The Summer of our (dis)content.
Some of my favorite Summer memories from childhood were our annual family vacation trips to Cape Cod to spend two weeks with my Father’s four brothers, and their families, and get time on the beach!
We’d stuff the station wagon to maximum capacity and drive all the way from Memphis to Massachusetts—1,500 miles in 3 days with occasional rest stops at Stuckey’s and a good night’s sleep at a roadside Holiday Inn. Mom and Dad and my two sisters and all our luggage and books and beach bags made for a pretty tight fit and lots of togetherness, but we all endured the long ride, the very close quarters, and the second hand smoke from Dad’s Winston cigarettes, because we knew what was waiting for us once we got there!
Waiting for us was this…
Clam bakes on the cape with oysters and shrimp and stacks of veggies served right out of the wire baskets—still steaming. The time spent on the beach with my crazy cousins and us kids making fun of each other’s accents – (they said we sounded like “Hee Haw” and we countered with our bad delivery of “Pahk the Cah in Havahd Yahd.”)
Long bike rides in flip flops to the ice cream shack with a dollar in your pocket and some big decisions to be made once you got there. Those absolutely beautiful sunsets over the peaceful waves at the end of the day. Seeing the stars in the clear night sky and thinking they were brightest you’d ever seen.
Simple memories made to last a lifetime. Well worth the journey.
We all just came through a very different Summer. No doubt it was one to remember as well.
For most of us there were no road trips to visit friends and family far away, no large gatherings and getaways, no “in real life” celebrations for Graduates or Mother’s Day or Father’s Day or weddings or births. What started back in March shows little signs of being over and left a dark cloud over the Summer of 2020.
It’d be very easy to be completely discontent over all of this—and many are. I take a different view.
From where I stand, I’m grateful that we all got through this Summer intact. The AAF never missed a beat. The great AAF Staff powered through this rough patch with their usual “Let’s Get It Done” spirit and attitude. We came together with the help and support of the AAF volunteer leadership grass roots network and our generous supporters to do a remarkable amount of work to deliver on our mission of being “The Unifying Voice for Advertising”.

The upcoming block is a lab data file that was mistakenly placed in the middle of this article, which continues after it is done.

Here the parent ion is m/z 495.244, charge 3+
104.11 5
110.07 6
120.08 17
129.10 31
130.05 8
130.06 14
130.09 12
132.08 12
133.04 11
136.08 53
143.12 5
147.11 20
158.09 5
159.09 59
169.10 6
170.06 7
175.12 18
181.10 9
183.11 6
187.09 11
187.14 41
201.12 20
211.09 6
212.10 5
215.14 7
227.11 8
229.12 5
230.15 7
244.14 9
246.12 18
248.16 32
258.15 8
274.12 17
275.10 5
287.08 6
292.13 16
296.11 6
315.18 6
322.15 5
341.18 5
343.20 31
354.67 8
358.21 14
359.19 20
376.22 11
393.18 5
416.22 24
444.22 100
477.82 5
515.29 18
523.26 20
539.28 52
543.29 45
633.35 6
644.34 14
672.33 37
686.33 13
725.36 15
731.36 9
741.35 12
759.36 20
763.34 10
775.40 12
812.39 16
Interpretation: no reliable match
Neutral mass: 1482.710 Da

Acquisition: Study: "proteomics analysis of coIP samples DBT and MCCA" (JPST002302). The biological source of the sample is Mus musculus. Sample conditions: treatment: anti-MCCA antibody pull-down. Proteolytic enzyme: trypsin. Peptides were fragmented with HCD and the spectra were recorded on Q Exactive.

Together we stood up an all new “virtual” ADMERICA National Conference that was well attended and well received and we recognized and honored Club Achievements in a new and different way. We held The American Advertising Awards online and celebrated the very best in advertising creativity from across North America. We named a new NSAC National Champion (The University of Virginia) that did great work for our sponsor Adobe. We rolled out more new Advertising Education programs that are ready for an uncertain Fall semester for our College chapters and students and faculty. And we doubled down on our AAF Mosaic Center efforts on Diversity & Inclusion & Equity issues, launching the APEX Multicultural Speakers Bureau and working more closely than ever with HBCU’s to expand our reach. We will induct an outstanding new class of the AAF Advertising Hall of Achievement in November that will be the most diverse class we’ve ever had.
In this regard, it occurs to me that the AAF is a lot like my family on the way to the cape in the Summer. We make it work somehow. We endure the bad days—so we can really enjoy the good days. We make memories that last a lifetime. And we don’t stop till we get there.
I don’t know when we will “get there.” But I am committed to keeping the AAF focused on the journey.
Here’s to better days ahead for you, for those close to you, and for the AAF.
Thanks for being on this journey with us.
Stay healthy, stay safe.